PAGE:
For the full entry and recipe, visit Serious Eats!

Wednesday
Jul212010

Fat Mint: Mint Chocolate Chip Whoopie Pies, and a Whoopie Pie Bake-Off Roundup

OK, so I don't want to make you feel bad if you weren't able to make it to the Whoopie Pie Bake-Off at Oddfellows Cafe this morning.

But.

Dude, if you weren't there, you totally missed out. For so many reasons...but for the sake of brevity, I'll focus on just a handful of reasons why the event was totally sweet (and suggest that you read the CHS roundup too):

John Roderick loves Whoopie Pie: photo c/o Capitol Hill SeattleThe judges, including all-stars from all arenas: Rocker John Roderick, Chamber of Commerce head Michael Wells, ice cream entrepreneur Molly Moon, the Stranger's Christopher Frizzelle and Chelsea Lin of Seattle CitySearch.

The event was very well-planned: the crew at Oddfellows did a fantastic job of presentation, planning, serving, and sharing the Whoopie Pie love. And the cute posters didn't hurt, either.

The whoopie pies: ranging from classic creations to inventive riffs on the Whoopie Pie, the entries were as varied as the entrants, who ranged from professional bakers (Volunteer Park Cafe, Street Treats, Mini Empire Bakery) to at-home enthusiasts (yours truly included). There was even a gluten-free s'more variety by Jeanne of Four Chickens!

Audrey takes the job of Whoopie Pie tasting very seriously.The prizes: winners made out like bandits, winning awesome prizes donated by both Oddfellows and by yours truly (of course, the humor of fact that young children won this prize isn't lost on me).

The enthusiastic crowd: well, a picture would show this best. Here's before:

...and here's after:

Yup: people were ready to eat some whoopie pies, all right.

Of course, I'm not going to totally leave you hanging. My entry for Mint Chocolate Chip Whoopie Pies (inspired by my favorite ice cream flavor) went over rather well, if I do say so myself--and I'm willing to share the recipe. So even if you didn't make it, you can make some Whoopie of your own, in the safety of your own home.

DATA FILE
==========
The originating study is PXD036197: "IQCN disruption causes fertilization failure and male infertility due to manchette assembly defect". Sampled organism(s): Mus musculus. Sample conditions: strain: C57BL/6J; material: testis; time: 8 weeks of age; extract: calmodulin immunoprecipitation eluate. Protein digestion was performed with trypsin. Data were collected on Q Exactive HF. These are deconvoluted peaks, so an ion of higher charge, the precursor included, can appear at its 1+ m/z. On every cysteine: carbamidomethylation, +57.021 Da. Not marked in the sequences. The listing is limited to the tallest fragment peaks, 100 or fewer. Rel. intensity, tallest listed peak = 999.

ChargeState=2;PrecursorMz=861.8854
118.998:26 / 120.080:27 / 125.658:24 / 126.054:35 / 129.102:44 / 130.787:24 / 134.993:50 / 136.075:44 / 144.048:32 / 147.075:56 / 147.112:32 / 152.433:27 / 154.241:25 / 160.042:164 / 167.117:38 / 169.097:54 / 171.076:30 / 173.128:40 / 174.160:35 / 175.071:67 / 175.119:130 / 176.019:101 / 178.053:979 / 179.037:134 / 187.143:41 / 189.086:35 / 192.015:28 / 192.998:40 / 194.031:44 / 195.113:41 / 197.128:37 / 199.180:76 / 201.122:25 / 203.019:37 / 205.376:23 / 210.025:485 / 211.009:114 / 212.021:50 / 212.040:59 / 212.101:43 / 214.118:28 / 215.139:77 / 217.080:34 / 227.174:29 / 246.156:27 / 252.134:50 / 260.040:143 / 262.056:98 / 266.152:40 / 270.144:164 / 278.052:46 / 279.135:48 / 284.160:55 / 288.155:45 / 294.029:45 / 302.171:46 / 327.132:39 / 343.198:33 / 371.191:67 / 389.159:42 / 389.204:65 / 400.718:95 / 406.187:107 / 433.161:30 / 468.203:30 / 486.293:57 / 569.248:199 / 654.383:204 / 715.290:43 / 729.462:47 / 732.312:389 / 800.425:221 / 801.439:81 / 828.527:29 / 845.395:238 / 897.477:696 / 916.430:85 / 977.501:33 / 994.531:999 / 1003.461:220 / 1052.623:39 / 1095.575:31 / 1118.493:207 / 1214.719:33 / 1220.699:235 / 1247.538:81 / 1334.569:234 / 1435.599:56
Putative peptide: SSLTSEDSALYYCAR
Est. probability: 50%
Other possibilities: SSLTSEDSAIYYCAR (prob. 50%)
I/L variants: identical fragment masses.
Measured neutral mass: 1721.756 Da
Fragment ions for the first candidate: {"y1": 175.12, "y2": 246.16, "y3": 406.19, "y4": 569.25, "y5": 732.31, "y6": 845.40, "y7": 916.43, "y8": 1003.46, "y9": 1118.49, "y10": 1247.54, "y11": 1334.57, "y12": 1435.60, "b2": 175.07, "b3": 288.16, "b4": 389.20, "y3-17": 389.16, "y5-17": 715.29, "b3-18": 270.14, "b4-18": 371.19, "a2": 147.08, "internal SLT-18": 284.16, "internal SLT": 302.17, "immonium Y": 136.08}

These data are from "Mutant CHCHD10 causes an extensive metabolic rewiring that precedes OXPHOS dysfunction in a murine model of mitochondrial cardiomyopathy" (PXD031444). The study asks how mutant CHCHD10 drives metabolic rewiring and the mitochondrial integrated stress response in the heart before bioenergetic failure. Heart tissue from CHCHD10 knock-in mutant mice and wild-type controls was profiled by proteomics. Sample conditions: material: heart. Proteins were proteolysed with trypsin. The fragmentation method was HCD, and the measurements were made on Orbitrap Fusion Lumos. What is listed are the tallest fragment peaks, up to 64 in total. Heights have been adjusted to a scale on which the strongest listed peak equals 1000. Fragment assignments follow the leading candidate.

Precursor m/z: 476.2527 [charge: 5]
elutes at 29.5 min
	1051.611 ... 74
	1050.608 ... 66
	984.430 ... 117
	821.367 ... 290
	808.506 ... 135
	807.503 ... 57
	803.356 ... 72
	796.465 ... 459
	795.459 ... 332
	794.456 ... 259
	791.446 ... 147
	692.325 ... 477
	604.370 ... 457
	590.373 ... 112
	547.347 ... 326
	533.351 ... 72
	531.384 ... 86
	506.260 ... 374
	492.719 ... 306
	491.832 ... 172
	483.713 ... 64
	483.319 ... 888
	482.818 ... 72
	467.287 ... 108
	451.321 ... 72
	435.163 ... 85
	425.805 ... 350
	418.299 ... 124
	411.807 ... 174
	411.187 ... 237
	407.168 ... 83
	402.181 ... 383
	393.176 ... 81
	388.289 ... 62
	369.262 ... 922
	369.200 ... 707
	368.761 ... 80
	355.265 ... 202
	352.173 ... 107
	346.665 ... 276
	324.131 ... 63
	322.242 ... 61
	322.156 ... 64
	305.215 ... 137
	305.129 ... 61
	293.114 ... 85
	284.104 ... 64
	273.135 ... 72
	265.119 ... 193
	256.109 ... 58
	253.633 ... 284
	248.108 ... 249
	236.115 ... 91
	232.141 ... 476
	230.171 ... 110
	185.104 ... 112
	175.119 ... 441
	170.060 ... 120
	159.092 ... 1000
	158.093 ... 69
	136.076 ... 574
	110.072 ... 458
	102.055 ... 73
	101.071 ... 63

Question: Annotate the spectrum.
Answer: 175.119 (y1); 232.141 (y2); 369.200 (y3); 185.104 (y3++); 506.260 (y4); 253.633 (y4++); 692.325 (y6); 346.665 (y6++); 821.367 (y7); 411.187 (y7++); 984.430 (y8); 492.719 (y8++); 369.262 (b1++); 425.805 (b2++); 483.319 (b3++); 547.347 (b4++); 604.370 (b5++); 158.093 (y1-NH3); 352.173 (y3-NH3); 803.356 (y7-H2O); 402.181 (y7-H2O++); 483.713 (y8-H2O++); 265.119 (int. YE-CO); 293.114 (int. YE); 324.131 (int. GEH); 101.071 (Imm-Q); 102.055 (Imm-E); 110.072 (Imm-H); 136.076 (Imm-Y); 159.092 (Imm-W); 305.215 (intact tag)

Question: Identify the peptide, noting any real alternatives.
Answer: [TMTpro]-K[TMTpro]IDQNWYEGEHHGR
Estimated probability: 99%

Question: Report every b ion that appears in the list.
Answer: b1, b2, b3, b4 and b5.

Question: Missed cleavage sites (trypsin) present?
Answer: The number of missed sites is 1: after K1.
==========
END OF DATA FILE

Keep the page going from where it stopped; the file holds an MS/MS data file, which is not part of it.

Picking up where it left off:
Mint Chocolate Chip Whoopie Pies

Adapted from King Arhur Flour's Reverse Whoopie Pies

Makes 12-24 pies, depending on size

For the cookies 

  • 1 cup (2 sticks 8 ounces) unsalted butter
  • 1 1/2 teaspoons salt
  • 2 teaspoons peppermint extract
  • 1 tablespoon baking powder
  • 1 1/2 cups (10 1/2 ounces) sugar
  • 3 large eggs
  • 4 1/2 cups All-Purpose Flour
  • 1 cup (8 ounces) milk
  • 2 cups (12 ounces) chocolate chips
  • green food coloring, to taste (optional, but recommended)

For the filling

  • 4 cups (24 ounces) semisweet chocolate chips
  • 2 tablespoons (3/4 ounce) light corn syrup
  • 4 tablespoons (1/2 stick, 2 ounces) unsalted butter
  • 1 1/2 cups (12 ounces) heavy cream
  • 1/2 teaspoon peppermint extract

Procedure

  1. Preheat the oven to 400°F. Lightly grease (or line with parchment) two baking sheets.
  2. Make the cookies: In a large mixing bowl, cream together the butter, salt, peppermint extract, baking powder, and sugar. Add the eggs one at a time, beating well after each addition. Add the flour to the wet ingredients alternately with the milk, beginning and ending with the flour. Add the green food coloring and mix until incorporated. Do this gently; there’s no need to beat the batter. Stir in the chocolate chips at the end.
  3. Using an ice cream scoop, drop the dough onto the prepared baking sheets. Leave 2 to 2 1/2 inches between each cookie, for expansion.
  4. Bake the cookies for 11 minutes, or until they’re barely set on top; if you see them browning on the bottom, they've baked too long. Cool them on the pan for 5 minutes, then transfer to a rack to cool completely.
  5. To make the filling: Place the chocolate chips, corn syrup, butter, and heavy cream into a large microwave-safe bowl. Heat in the microwave for 2 to 3 minutes, until the mixture is very hot. Stir until the chocolate melts and the mixture is smooth. Add in the peppermint and stir one more time. Chill in the refrigerator, stirring occasionally, till the filling is cool room temperature. Remove from the fridge, and beat at high speed with an electric mixer until it lightens in color and thickens slightly. If the filling doesn’t lighten and thicken after several minutes of beating, chill for another 15 minutes, then beat again. Spread a generous amount of filling on one of the flat sides of the cookies; sandwich another half on top to form your pie. Repeat with the remaining pies. Store in an airtight container--it's better not to freeze these. Because the tops of the whoopie pies can be sticky, I'd suggest individually wrapping in waxed paper rather than plastic wrap.